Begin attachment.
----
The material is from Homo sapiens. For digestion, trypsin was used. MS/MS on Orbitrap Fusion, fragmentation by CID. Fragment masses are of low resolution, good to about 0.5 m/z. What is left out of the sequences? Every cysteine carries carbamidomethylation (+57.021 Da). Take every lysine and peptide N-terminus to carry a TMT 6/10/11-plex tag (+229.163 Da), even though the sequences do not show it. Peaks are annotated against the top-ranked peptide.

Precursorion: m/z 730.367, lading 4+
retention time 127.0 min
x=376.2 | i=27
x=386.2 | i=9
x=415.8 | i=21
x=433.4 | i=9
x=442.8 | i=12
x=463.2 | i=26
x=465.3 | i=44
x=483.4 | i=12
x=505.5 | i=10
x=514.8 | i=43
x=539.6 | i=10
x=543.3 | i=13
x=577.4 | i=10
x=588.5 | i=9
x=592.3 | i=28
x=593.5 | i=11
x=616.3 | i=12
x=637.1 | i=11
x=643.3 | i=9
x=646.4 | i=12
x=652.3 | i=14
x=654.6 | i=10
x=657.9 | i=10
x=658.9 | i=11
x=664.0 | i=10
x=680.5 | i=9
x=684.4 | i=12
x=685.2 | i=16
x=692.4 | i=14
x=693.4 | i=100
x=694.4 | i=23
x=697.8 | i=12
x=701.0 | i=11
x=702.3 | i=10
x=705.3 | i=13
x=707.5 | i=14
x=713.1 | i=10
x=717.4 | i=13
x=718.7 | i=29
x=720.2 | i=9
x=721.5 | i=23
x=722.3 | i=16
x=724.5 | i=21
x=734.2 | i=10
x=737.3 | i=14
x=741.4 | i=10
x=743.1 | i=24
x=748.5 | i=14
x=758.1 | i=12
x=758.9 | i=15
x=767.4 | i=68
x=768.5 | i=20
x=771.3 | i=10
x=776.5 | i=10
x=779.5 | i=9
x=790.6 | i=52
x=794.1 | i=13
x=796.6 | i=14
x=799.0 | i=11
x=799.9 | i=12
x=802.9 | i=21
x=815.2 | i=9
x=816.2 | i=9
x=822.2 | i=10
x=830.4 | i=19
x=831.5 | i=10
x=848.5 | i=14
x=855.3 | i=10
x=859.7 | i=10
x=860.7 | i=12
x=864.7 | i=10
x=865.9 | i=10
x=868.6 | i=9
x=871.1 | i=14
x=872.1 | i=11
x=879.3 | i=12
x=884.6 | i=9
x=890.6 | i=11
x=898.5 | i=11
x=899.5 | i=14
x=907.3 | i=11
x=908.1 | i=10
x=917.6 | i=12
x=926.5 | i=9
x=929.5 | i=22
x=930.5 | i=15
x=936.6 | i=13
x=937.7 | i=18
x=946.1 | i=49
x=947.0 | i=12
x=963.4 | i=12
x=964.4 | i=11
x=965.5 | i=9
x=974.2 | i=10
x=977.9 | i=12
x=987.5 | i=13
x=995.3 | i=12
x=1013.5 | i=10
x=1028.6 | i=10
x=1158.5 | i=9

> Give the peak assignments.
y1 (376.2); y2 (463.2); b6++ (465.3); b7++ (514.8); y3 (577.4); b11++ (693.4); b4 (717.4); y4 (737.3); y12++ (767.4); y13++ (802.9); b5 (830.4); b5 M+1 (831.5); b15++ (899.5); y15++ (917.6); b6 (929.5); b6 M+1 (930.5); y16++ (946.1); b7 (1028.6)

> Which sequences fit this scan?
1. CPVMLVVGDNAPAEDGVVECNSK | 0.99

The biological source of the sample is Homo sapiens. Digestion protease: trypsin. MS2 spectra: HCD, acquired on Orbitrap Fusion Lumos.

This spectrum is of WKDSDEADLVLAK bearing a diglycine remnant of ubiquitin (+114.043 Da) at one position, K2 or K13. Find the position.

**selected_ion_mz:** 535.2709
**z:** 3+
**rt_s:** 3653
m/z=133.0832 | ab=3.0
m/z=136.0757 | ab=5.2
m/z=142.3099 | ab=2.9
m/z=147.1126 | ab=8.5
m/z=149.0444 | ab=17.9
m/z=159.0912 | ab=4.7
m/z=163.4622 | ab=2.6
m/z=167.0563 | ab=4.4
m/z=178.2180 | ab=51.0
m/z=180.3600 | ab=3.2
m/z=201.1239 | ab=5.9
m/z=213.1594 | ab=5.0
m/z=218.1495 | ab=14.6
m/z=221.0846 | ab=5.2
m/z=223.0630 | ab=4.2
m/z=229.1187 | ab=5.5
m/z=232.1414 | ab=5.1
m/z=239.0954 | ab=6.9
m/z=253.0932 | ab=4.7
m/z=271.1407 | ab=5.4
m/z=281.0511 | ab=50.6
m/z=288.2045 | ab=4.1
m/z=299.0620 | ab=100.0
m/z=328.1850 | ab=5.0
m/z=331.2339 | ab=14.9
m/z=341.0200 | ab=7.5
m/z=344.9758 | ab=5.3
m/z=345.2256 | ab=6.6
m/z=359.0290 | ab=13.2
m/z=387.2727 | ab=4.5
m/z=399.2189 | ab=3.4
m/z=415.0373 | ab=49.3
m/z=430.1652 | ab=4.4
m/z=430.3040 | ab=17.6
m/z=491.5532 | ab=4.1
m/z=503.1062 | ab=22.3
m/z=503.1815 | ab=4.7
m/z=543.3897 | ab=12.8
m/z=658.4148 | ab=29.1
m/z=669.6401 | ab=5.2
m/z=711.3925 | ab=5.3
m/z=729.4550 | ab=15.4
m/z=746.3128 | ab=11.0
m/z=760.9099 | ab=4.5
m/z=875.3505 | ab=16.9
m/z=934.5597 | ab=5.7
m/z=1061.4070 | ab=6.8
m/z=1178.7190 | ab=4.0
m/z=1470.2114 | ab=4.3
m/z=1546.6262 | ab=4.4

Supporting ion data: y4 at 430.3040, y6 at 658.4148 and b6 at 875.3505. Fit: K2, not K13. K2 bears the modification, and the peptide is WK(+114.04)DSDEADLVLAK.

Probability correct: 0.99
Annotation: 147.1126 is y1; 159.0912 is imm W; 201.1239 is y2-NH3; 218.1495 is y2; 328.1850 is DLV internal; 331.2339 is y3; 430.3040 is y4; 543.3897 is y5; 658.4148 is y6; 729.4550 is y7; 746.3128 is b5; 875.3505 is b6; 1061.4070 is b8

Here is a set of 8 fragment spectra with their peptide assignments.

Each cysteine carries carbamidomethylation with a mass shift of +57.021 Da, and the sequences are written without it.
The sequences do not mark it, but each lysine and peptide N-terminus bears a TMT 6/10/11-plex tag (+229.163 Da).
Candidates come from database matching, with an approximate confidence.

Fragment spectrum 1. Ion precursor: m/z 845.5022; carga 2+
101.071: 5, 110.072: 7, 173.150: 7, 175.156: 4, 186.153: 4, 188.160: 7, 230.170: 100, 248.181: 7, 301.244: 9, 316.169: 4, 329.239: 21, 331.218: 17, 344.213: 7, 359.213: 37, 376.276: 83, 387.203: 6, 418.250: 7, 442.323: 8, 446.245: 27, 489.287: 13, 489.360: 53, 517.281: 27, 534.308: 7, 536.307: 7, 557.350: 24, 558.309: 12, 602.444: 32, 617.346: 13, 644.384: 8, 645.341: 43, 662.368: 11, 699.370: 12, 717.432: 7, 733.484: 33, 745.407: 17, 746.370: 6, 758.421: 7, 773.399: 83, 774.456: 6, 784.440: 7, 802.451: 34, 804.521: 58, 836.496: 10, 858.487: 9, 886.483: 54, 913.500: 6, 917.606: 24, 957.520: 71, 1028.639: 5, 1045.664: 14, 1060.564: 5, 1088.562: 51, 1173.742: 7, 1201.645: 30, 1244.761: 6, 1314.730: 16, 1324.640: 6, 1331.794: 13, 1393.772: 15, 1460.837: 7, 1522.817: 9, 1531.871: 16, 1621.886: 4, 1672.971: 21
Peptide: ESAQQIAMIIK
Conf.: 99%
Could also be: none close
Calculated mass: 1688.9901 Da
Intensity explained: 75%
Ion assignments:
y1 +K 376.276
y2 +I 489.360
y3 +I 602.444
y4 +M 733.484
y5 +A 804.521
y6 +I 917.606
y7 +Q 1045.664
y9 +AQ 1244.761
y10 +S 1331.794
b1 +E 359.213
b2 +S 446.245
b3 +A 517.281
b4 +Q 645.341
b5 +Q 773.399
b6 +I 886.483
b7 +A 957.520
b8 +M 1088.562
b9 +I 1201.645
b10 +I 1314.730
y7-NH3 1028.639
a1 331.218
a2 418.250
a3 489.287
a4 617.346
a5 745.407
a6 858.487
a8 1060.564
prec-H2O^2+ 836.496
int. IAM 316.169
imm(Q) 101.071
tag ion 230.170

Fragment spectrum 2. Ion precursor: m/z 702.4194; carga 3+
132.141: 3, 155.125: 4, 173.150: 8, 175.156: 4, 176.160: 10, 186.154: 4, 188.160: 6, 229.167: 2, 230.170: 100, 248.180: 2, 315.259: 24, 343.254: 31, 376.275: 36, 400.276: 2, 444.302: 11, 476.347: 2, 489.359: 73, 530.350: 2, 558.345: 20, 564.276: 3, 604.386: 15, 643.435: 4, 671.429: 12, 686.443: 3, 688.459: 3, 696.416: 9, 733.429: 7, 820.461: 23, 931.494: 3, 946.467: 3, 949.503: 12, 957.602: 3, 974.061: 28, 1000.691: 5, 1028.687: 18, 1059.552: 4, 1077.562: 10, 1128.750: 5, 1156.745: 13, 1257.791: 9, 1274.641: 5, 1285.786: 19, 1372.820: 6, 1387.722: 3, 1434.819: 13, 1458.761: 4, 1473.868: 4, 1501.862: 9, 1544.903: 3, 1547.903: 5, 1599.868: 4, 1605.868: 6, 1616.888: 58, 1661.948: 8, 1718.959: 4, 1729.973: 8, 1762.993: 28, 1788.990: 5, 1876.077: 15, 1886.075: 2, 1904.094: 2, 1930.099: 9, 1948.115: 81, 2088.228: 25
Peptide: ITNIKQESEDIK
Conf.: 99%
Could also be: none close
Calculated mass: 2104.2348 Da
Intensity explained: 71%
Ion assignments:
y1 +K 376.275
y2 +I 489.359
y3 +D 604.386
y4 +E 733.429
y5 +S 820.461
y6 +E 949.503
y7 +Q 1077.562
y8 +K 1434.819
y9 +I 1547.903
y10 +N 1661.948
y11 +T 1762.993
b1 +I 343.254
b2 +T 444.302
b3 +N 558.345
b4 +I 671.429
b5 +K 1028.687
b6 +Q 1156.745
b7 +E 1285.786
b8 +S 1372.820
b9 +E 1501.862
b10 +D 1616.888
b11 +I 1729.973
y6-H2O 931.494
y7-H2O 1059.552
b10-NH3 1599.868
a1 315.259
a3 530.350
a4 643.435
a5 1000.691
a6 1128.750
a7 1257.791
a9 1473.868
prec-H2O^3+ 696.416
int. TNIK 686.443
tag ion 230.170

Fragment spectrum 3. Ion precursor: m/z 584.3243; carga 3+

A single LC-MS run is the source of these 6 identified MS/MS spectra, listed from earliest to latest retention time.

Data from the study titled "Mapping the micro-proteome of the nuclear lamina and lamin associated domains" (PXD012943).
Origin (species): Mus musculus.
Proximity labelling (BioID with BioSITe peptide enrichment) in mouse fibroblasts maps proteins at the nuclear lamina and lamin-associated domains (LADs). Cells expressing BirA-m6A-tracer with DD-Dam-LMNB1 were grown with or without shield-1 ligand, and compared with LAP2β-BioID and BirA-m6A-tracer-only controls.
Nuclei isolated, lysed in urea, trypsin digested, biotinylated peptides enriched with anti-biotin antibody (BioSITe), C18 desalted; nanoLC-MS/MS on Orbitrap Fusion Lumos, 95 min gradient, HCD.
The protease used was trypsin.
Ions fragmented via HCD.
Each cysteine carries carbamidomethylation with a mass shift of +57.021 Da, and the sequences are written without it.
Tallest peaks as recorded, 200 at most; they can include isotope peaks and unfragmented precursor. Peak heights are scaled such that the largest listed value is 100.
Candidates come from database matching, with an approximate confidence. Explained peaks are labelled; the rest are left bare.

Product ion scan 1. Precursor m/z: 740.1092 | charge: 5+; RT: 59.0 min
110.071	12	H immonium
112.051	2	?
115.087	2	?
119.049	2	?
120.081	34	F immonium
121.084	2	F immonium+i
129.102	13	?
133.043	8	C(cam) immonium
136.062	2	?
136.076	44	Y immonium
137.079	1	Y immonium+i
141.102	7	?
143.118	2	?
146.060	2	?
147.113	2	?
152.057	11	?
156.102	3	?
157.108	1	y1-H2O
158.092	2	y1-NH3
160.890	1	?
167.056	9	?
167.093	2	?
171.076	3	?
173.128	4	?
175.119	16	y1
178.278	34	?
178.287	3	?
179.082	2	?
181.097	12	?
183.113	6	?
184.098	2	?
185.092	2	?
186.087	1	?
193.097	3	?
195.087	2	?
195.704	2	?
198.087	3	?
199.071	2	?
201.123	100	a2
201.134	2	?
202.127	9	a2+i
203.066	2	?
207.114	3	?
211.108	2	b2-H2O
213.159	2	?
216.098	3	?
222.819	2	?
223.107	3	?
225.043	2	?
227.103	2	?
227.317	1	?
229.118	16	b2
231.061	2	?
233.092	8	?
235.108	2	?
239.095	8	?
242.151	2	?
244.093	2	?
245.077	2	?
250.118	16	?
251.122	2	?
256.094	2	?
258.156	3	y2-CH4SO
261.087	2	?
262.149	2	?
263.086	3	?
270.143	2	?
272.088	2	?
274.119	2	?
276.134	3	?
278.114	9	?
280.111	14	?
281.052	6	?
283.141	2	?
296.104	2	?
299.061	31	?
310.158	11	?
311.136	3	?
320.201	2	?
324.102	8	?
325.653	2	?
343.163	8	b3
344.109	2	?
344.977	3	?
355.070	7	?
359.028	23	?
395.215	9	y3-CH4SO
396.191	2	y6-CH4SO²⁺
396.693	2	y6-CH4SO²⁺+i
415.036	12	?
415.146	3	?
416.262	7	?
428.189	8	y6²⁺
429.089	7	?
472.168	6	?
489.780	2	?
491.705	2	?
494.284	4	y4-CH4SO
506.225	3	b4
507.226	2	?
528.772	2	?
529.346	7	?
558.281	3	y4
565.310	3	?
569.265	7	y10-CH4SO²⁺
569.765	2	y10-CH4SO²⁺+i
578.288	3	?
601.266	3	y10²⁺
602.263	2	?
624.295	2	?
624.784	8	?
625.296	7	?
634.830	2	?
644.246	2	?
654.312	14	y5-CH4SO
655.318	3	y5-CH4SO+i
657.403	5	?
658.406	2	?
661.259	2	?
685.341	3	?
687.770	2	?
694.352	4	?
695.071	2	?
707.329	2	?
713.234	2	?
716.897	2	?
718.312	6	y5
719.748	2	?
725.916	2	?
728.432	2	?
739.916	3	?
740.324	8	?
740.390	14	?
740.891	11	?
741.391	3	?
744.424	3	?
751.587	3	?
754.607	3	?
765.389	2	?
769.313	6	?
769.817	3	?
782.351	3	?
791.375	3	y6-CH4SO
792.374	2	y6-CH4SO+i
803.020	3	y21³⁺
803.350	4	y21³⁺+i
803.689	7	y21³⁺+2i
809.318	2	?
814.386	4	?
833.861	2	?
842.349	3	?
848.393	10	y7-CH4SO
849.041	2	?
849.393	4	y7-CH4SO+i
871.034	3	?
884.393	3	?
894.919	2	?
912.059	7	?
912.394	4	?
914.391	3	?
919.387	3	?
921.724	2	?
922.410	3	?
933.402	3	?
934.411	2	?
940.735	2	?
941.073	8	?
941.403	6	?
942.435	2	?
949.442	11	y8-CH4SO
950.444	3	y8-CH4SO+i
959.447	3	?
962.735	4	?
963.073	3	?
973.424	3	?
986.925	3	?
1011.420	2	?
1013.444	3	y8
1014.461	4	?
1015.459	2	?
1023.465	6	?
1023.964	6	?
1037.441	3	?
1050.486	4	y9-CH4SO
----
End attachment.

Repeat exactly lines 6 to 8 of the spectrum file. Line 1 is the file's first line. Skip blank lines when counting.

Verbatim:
x=415.8 | i=21
x=433.4 | i=9
x=442.8 | i=12